Long live Kandinsky. No, not the Russian abstract artist, because he died in 1944, but the fringe theatre company led by Al Smith, James Yeatman and Lauren Mooney. With ‘Dinomania’, they have just added another superbly intelligent devised show to their growing list of superbly intelligent devised shows.
What never ceases to amaze with Kandinsky is just how much they can cram into a short space of time. With 2016’s ‘Still Ill’ they tackled psychosomatic illness. With last year’s ‘Trap Street’ they took on the history of post-war housing. ‘Dinomania’ is just as good as both, if not better. It’s layered, educational and shot through with gripping historical drama. Plus, crucially, it’s about dinosaurs.
It’s also about fossils and how we came to understand them. And about the struggle between religion and science. And about class, and who gets to write the history books. And about the founding of the Natural History Museum. And about the tragic life of Gideon Mantell, the country doctor and amateur geologist whose discovery of the iguanadon shaped our understanding of the natural world, laying the foundations for Darwin.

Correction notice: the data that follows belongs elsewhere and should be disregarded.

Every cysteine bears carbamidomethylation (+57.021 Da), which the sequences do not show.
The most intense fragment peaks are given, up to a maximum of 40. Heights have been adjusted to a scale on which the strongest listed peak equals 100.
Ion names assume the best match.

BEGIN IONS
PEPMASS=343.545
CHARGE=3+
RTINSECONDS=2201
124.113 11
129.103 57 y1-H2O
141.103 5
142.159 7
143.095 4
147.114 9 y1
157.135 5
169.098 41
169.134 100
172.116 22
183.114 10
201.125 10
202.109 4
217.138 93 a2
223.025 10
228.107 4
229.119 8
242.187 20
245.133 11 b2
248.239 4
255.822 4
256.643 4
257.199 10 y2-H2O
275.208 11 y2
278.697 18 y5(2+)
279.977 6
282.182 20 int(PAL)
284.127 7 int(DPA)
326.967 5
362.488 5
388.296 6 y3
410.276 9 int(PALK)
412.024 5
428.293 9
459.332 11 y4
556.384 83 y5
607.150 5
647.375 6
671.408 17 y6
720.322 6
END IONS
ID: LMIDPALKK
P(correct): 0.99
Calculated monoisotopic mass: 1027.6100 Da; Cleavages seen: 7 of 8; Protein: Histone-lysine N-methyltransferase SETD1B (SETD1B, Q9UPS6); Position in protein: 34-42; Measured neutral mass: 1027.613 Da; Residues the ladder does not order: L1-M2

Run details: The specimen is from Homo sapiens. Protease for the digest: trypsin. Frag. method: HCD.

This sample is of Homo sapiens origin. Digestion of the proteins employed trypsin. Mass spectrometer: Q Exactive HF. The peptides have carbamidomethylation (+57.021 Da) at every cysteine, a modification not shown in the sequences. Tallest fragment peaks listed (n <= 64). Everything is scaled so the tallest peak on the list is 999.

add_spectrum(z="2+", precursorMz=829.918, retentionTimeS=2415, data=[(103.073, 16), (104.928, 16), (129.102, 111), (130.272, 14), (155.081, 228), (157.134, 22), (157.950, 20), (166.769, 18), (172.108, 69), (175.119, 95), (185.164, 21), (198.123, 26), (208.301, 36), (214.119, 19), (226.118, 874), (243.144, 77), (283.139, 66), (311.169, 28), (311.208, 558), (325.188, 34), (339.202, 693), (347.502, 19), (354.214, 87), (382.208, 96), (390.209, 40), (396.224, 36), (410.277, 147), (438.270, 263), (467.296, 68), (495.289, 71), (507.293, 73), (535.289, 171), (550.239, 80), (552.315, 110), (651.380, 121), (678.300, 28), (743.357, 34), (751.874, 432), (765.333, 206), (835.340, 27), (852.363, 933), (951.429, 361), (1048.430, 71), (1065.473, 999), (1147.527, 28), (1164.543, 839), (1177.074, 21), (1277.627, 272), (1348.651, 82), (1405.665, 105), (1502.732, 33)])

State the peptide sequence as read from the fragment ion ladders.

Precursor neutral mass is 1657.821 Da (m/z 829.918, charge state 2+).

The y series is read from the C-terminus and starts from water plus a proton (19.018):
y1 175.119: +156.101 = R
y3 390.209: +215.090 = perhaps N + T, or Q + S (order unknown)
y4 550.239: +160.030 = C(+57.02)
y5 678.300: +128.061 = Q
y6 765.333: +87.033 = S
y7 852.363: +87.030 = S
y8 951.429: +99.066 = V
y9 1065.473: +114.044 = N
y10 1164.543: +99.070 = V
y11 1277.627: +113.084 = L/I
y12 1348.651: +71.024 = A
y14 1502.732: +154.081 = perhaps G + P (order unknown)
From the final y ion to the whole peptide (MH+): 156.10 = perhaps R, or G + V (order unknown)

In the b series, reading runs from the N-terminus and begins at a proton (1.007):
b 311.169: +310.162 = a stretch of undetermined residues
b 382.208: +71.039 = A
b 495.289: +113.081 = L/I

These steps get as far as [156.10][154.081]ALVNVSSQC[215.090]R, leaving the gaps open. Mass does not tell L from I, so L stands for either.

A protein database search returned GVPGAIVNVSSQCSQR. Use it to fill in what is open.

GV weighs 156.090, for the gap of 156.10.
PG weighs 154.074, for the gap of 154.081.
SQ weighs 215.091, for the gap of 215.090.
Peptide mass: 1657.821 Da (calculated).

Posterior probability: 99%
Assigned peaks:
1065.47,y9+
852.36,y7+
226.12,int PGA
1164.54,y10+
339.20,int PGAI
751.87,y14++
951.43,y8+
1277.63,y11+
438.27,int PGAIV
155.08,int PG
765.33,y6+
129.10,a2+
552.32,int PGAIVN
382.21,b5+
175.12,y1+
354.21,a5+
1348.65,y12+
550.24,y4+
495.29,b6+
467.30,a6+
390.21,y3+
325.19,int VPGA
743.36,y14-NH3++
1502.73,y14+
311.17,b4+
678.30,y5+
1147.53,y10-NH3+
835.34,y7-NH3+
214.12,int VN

It’s all woven by Smith, Yeatman and Mooney into a playful, exhilarating and bloody interesting 85 minutes of skits, sketches and scenes – the imagination of their content matched by the imagination of their staging. Fossils are represented by stiff, starchy scraps of fabric. The remorseless scythe of scientific history by a plastic gun. And the whole thing runs like clockwork to Zac Gvirtzman’s evolving piano score, which he plays live on a stripped-down piano at the back of the stage.
Kudos to him for keeping time. Kudos to the four-strong, multi-role-playing devising cast which includes impish fringe favourite Sophie Steer and the brilliantly bullying Harriet Webb. Most of all, kudos to Kandinsky. No one else makes theatre quite like this.